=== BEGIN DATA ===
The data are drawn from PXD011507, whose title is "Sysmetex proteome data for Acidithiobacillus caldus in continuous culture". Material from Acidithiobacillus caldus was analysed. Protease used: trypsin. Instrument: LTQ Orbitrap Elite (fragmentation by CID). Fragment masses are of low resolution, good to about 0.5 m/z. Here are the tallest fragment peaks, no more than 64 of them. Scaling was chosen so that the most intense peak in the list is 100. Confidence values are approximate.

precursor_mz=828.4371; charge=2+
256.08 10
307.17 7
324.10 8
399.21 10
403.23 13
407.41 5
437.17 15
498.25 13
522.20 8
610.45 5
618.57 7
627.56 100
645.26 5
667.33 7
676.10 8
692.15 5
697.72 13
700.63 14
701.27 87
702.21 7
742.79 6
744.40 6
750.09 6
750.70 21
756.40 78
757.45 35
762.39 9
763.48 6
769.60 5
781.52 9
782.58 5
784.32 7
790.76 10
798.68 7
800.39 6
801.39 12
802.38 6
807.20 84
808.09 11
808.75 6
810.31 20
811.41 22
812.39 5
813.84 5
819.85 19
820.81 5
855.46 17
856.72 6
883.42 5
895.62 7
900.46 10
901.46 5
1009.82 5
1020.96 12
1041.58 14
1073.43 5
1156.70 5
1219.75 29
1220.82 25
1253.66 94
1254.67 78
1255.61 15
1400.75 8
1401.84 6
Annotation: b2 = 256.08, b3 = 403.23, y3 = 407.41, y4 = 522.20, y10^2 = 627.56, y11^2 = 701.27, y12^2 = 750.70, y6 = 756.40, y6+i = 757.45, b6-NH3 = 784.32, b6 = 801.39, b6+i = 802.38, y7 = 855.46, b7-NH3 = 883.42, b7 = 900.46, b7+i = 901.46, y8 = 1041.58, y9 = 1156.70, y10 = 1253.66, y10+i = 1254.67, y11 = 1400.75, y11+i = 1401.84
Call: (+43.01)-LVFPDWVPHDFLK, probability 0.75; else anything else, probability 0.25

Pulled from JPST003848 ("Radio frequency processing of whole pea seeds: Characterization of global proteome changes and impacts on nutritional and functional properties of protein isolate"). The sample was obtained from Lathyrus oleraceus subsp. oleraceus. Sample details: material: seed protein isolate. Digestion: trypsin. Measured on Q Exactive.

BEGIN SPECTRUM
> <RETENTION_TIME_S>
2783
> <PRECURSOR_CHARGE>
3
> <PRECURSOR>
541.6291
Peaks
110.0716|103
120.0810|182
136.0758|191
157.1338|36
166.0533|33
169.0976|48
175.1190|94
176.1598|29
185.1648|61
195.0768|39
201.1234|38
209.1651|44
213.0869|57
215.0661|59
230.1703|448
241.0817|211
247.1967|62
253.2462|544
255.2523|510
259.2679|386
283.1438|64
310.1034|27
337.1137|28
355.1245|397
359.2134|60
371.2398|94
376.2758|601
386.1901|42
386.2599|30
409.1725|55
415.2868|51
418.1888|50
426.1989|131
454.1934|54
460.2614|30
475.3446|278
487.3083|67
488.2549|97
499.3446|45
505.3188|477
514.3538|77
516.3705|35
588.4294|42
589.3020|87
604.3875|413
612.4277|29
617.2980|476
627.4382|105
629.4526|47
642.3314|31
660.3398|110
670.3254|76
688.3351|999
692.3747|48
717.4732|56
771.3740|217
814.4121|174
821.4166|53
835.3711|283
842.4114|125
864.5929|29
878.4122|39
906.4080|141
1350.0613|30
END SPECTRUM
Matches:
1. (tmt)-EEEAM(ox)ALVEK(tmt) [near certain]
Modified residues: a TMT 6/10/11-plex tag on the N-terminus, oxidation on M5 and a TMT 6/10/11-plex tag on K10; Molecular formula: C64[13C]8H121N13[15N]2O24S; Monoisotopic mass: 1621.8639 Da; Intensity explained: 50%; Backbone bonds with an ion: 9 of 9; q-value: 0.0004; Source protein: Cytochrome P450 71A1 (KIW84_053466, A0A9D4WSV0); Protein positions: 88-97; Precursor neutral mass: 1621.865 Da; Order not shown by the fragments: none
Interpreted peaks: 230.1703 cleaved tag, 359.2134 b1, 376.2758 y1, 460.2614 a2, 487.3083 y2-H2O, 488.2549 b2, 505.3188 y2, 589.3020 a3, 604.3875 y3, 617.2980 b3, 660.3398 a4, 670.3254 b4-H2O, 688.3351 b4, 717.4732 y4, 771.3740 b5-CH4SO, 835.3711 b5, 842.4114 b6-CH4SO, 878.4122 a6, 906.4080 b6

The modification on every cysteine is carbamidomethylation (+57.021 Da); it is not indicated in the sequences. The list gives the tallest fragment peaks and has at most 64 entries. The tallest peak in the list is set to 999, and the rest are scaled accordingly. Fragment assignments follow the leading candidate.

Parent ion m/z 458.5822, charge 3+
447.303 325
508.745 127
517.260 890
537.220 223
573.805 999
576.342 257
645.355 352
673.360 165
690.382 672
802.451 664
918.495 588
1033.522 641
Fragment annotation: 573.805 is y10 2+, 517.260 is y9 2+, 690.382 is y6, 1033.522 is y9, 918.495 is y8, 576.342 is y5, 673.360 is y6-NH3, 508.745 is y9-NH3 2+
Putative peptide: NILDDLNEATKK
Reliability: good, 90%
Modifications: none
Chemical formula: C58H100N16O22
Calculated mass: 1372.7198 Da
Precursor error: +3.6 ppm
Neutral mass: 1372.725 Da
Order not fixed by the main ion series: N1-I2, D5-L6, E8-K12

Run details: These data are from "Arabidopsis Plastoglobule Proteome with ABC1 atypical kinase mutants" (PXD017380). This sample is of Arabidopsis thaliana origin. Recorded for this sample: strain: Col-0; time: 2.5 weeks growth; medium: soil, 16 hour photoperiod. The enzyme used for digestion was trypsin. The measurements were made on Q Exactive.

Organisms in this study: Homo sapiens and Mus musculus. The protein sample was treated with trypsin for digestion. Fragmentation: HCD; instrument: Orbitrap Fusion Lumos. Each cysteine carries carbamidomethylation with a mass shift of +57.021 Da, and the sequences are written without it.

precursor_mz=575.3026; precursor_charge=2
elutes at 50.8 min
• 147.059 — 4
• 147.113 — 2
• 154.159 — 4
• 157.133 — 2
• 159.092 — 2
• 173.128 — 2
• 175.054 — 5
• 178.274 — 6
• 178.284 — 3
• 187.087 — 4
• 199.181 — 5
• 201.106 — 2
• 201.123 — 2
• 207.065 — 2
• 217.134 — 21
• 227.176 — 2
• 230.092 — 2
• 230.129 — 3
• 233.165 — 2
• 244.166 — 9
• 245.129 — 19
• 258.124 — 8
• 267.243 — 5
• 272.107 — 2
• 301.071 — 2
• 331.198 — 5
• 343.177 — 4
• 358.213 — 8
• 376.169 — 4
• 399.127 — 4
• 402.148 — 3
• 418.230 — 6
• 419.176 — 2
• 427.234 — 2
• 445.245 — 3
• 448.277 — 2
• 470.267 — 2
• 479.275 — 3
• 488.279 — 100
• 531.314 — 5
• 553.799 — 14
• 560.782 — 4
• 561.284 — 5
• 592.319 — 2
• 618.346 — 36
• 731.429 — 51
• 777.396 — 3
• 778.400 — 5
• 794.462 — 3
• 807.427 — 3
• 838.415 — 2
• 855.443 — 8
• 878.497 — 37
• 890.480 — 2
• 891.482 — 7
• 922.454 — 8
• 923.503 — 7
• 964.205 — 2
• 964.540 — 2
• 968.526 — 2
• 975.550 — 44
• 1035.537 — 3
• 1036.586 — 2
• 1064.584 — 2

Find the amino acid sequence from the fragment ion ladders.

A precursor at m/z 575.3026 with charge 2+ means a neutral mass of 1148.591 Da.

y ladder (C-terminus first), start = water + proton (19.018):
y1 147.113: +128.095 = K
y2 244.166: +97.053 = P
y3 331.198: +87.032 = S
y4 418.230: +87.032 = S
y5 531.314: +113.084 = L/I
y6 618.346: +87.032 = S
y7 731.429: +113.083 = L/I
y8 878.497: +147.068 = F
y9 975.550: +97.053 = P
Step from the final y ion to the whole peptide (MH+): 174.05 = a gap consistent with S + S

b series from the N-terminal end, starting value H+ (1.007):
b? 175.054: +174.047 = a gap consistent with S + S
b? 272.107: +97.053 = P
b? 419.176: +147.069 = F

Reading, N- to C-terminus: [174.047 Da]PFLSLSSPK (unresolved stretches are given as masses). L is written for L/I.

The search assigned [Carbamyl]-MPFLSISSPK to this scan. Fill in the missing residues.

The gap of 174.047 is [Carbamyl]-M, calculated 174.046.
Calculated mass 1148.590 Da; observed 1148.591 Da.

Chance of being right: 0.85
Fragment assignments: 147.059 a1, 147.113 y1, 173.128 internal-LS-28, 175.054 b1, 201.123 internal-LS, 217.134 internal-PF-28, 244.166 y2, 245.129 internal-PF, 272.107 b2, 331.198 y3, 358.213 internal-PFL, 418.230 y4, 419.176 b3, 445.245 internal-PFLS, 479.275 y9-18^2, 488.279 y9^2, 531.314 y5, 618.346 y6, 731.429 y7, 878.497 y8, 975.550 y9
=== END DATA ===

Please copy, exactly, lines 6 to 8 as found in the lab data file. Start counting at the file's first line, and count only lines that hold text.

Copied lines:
399.21 10
403.23 13
407.41 5